The vertiginous growth in social media must inevitably be followed by a period of cooling, and then stagnation. So says Forrester Research in a new report, Fight Social Media Stagnation
Forrester estimates that 58% of US online adults use/visit social networking sites monthly, compared to 90% using email monthly, and 37% watching 'any type of video'. However, Forrester believes this 58% is saturation level for social activities: beyond this are online users who are by their nature are unlikely to engage in chit-chat or create content. This is what the analyst Augie Ray says:
"Saturation of a behaviour doesn't always mean that 100% of people engage in that behaviour. In the real world, a minority of individuals are creators -- writing, composing, or snapping pictures for anything other than personal enjoyment. It is not surprising that social Creator behaviours plateau well below 100%. In 2010, 23% of US online adults exhibit Creator behaviour, and unless human nature changes, we won't see rapid increases in these behaviours in the future."
It's unlikely another wave of rapid growth in social media will be fuelled by tapping into older users because privacy becomes a barrier. For 18-29 year olds, only 30% are concerned with privacy: for 30-43 year olds, it rises to 33%, 44-53 year olds it is 39% and for 54-64 year olds it tops out at 50%. Privacy is more than security: it's a belief that your life is private and should not necessarily be displayed to all and sundry.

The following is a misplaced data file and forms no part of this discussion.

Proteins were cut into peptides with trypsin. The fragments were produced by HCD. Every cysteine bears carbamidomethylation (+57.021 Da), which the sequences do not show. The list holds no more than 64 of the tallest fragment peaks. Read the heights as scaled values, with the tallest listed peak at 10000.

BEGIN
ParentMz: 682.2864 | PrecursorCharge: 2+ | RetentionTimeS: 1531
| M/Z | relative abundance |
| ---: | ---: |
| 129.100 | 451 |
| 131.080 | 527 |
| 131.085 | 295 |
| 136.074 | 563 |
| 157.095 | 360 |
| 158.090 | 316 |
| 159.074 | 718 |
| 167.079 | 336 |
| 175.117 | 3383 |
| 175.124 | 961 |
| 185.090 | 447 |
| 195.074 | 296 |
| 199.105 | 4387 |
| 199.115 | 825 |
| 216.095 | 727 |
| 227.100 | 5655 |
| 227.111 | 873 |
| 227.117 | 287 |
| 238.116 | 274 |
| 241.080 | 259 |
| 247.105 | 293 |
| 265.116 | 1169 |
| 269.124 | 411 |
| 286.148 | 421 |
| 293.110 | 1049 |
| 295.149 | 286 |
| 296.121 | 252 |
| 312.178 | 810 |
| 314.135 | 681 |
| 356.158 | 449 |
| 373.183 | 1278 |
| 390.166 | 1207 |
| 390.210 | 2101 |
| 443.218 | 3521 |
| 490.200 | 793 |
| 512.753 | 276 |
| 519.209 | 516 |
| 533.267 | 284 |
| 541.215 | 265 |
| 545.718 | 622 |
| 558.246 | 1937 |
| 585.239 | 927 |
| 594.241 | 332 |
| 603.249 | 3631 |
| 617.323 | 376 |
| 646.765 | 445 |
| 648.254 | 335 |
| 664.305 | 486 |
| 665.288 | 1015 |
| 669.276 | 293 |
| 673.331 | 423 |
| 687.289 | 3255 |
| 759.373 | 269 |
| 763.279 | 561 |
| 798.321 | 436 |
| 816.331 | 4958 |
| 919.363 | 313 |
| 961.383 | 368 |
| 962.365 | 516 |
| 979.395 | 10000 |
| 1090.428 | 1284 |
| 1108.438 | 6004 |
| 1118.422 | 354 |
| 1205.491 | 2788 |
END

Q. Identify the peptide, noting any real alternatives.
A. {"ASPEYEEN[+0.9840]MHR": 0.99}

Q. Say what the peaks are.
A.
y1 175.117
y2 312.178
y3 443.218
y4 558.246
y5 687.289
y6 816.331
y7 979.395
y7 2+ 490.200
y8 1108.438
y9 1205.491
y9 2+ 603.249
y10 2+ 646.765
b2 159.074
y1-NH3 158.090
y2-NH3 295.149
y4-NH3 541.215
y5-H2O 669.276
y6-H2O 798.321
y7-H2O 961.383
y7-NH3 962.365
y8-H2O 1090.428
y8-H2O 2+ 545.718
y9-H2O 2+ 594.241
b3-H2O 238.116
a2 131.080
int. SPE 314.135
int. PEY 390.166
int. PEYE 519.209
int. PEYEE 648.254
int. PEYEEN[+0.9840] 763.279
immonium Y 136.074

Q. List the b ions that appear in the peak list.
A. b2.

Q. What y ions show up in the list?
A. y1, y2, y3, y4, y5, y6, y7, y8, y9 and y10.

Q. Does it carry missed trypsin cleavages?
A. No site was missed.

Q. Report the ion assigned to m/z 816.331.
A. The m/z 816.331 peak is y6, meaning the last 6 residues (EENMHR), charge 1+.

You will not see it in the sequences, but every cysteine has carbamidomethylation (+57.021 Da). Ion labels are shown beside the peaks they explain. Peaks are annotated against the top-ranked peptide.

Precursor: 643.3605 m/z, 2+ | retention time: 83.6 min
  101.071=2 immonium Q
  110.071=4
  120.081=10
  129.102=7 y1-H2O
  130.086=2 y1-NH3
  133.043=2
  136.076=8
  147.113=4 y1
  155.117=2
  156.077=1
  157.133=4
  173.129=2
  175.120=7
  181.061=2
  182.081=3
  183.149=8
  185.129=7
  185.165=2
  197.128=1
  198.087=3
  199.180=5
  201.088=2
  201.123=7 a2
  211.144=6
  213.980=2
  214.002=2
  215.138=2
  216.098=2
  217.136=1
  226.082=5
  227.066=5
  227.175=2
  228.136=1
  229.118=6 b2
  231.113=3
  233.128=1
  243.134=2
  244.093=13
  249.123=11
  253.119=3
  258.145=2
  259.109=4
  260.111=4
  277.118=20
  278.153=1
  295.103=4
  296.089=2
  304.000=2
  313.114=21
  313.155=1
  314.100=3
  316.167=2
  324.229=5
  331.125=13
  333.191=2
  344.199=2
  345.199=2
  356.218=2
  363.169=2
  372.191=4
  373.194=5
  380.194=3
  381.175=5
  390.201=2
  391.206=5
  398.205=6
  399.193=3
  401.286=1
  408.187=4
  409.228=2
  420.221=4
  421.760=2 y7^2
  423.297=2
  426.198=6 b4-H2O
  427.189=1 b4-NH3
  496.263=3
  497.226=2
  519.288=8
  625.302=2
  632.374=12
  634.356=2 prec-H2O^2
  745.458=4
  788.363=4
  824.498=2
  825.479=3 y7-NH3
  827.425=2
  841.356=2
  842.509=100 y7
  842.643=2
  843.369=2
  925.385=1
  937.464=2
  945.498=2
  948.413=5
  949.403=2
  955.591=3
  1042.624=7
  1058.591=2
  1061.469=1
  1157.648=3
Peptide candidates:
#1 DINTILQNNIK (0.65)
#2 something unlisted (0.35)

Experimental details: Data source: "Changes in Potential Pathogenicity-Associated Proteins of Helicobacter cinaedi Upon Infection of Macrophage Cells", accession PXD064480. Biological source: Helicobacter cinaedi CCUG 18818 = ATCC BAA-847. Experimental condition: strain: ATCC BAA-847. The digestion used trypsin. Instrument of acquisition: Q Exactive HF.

Facebook has encouraged more people to be creators (i.e. contributors) to social media rather than just being consumers of it (i.e. watching YouTube videos or reading blogs). The more we use Facebook, the less time we have available for other user-generated content or web browsing activity. According to Forrester:
"The only Spectator behaviour that demonstrated growth in the past year was reading other people's updates on Twitter."
So what nuggets from this research can feed into corporate social media strategy?
Influencing the influencers: Forrester suggests that because we cannot expect to create, or have new influencers emerge, we need to tap into the ones with existing mass influence. Forrester notes:
"Eighty percent of the influence impressions and posts about products and service come from just 16% of consumers in the US."
Don't just listen, engage: while more companies are listening to social media sentiment (or paying PR agencies to do it), too few are actually engaging with those social media users who are commenting on them. The best companies use this opportunity to start a dialogue, particularly those with negative opinions.